Maybe this part is different btwn the Balanchine and the Ashton versions; but within the Balanchine version, I see this part of the plot completely differently than you. T and O have always been "in love", or at least "in respect", but they are playful gods/fairies/sprites and are forever playing tricks on one another (well beyond the time frame of the ballet plot). In the ballet they have one of their many spats, this time over the page, so Oberon seeks to "get even" (revenge) with Titania. His spell is to make Titania fall for Bottom as a sort of practical joke. In the end, after having his little joke, Oberon uses another flower (at least I think it is a 2nd flower, and I think Oberon does it, but he might have Puck do it.....I don't quite remember) to un-do the spell. Titania forgives Oberon for getting the best of her this time (surely there have been, and forever will be, times when Titania gets the best of Oberon as they play their spritely games), and gives him the page as a sort of peace offering and acknowledgment that he got the best of her.

------ as a aside ------

Allow me a bit of personal speculation here about the larger themes in MSND: love occurs for the god/spirits and for the mortals very, very differently. In the world of mortals, with their finite life span, love is central to their lives, their emotions run high, and love-lost is a painful experience. In a word, it dominates their lives (hence errors in love have grave consequences). But for the immortals, love is just a game like everything else. I think there is a subtle slap in the face that Shakespeare gives to the "gods" here. I believe part of Shakespeare's message is that living forever ain't perfect. Being a "god" who lives forever is essentially to be bored and to be denied the meaning humans find via love (sort of a Mr Spock curse). So the "gods" play jokes on each other out of boredom, and unfortunately on us humans too.....we are essentially at the mercy of bored "gods" (who, thankfully, are kind at heart in the final analysis). Our consolation for being mortal is that we get to feel strongly and experience true love (that which Mr Spock so desperately craved too).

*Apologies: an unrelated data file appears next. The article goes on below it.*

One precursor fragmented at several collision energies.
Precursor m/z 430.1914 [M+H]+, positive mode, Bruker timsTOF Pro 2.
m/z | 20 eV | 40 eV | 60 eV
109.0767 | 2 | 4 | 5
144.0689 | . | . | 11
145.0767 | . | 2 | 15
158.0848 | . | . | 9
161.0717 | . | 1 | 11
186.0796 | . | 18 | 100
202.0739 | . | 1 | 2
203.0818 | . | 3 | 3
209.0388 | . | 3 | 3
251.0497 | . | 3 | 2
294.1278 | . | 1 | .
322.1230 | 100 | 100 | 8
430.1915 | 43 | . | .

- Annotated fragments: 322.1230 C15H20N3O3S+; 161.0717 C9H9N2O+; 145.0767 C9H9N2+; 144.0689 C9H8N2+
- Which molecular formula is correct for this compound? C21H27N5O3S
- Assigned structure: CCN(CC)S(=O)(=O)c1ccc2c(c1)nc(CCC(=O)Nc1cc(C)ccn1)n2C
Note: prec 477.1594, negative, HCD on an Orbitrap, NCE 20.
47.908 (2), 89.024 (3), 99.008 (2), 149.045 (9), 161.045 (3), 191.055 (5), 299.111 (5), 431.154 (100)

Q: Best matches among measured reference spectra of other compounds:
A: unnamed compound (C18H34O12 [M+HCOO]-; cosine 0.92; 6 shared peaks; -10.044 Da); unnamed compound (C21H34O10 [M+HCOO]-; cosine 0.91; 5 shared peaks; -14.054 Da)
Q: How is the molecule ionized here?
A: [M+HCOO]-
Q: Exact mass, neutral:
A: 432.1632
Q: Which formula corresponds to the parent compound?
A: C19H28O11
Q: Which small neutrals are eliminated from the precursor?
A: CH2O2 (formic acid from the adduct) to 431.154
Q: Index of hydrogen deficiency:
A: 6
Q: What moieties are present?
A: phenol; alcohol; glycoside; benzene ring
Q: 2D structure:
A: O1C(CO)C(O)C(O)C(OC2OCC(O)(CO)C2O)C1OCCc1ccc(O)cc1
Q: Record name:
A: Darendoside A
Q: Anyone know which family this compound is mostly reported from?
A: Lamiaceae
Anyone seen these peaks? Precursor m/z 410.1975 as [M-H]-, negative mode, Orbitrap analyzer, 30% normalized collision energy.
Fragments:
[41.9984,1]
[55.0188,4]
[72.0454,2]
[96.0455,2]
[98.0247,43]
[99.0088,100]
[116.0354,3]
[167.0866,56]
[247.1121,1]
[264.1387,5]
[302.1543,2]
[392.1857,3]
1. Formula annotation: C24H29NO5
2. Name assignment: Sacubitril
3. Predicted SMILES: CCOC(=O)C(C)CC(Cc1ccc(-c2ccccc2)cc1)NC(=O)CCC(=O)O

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Being a "god" who lives forever is essentially to be bored and to be denied the meaning humans find via love (sort of a Mr Spock curse). So the "gods" play jokes on each other out of boredom, and unfortunately on us humans too.....we are essentially at the mercy of bored "gods" (who, thankfully, are kind at heart in the final analysis). Our consolation for being mortal is that we get to feel strongly and experience true love (that which Mr Spock so desperately craved too).

You know, there aren't too many places where I'm going to see an analysis of Midsummer Night's Dream supported by a reference to Star Trek. Big fun!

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This is an irrational post........

It's just that I can't stop thinking about what a spectacular performance Barry Kerollis did of Puck last night (Friday). Bravo Barry. We are losing a major piece of our future with you leaving. Best of luck!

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This is an irrational post........

It's just that I can't stop thinking about what a spectacular performance Barry Kerollis did of Puck last night (Friday). Bravo Barry. We are losing a major piece of our future with you leaving. Best of luck!

Another friend of mine was in the audience last night as well, and had lots of good things to say about Kerollis.